Taproot / Rebecca Niederlander

Rebecca Niederlander (b. 1965)
Taproot, 2014
(installation view of Rebecca Niederlander: Axis Mundi, facing west)
polycarbonate sheeting
MOCRA collection, a gift of the artist

About the work

Taproot, consisting of two panels of refractive optical film, is an artistic intervention created by Rebecca Niederlander for her 2014 exhibition at MOCRA, Axis Mundi. By blurring the figural imagery in the windows into flowing colors, she aims to highlight and channel the collective energy of the storytelling element common to all spiritual traditions. As demonstrated by Mircea Eliade, Joseph Campbell and other scholars, certain themes and archetypes emerge repeatedly in the world’s religions, myths, and folklore. Niederlander thus connects the specific Judeo-Christian stories and traditions represented in the windows of the Fusz Memorial chapel, with the broader currents of belief, spirituality, and practice represented by the art displayed at MOCRA. 

Most visitors have never seen the ten stained glass windows set in the upper walls of MOCRA’s nave gallery, since they are typically covered for the protection of the artwork on display. The windows were designed and crafted by Rambusch Studios, New York. The north side windows present episodes from the Hebrew scriptures (Old Testament), placed in dialogue with corresponding episodes from the Christian scriptures (New Testament) in the south side windows. Together these pairs served to enrich the education and formation of the Jesuits who lived in Fusz Memorial Hall and worshiped in the chapel.

Above, left (third window, south side):
Colligite quae supera verunt fragmenta ne pereant. / Collect what fragments have been left over, lest they be lost.
(John 6:10–13). Jesus provides for the hungry crowd using only two fish and five barley loaves. There are enough leftovers to fill twelve baskets.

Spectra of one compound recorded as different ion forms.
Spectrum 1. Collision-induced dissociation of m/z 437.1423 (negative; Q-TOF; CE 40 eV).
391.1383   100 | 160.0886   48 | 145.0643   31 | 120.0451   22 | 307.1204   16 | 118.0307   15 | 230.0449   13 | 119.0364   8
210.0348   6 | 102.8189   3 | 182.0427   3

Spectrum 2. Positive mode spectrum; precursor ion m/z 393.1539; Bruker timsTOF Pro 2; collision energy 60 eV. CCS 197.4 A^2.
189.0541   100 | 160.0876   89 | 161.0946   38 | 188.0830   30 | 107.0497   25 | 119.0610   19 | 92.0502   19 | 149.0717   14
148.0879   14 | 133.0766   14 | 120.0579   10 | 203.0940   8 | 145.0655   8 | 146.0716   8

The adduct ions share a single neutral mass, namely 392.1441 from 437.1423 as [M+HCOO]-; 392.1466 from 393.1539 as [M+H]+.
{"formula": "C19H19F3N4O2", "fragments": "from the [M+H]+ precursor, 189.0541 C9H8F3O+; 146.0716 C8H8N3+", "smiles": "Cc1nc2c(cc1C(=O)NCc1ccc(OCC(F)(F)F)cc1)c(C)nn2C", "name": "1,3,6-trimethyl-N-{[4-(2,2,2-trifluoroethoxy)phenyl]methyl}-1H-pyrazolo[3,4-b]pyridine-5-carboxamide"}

Above, right (third window, north side):
Panem de cælo dedit eis. / He has given them bread from Heaven. (Exodus 16:11–34). In response to the grumbling of the Israelites in the desert, God sends manna from heaven and the Israelites gather it up. 

About the artist

Rebecca Niederlander
Rebecca Niederlander

Rebecca Niederlander grew up in St. Louis but relocated to Los Angeles in 1995. Her site-specific sculptural installations are labor-intensive abstractions that use repetition and the inherent ephemeral nature of the materials to address the individual’s position within the larger intergenerational community. She is also co-founder of the social practice BROODWORK, in which she curates, writes, speaks and designs actions and objects that explore the interweaving of the creative practices and family life—in particular, parenthood. 

Visit Niederlander’s website.

The artist speaks

Niederlander notes, 

Mary Oliver wrote that “attention is the beginning of devotion.” I find lately that my practice is more and more about being a responsible devotee. Wood, paper, wire, plastic, whatever. Complicated individual elements are brought together precariously; they connect together, stressed by gravity and tension. They are completely responsible for each other. The more precarious the more their own mortality and their response to the stressors of existence mimics our own fleeting moment. I am a materialist in the truest sense of the word. I interrogate these materials lovingly and with great care. It is compulsive, this need for connection. I stand there, with you, be it in person or in spirit. I imagine that we both saw the little place where specs of dust had made a home. I am a spec of dust, as are you, but it is stardust. Every atom in our bodies came from a star that exploded. We are in the middle of our bodies, our families, our communities, the Milky Way. 

At its essence: Things fall apart and reconnect. I document it.

More to explore

MOCRA’s “Artful Being” series features brief videos bring together works from the MOCRA collection with music—an invitation to spend a few minutes in stillness and contemplation, to look and listen deeply. This time-lapse video documents the light cycle of a day through the south panel of Taproot.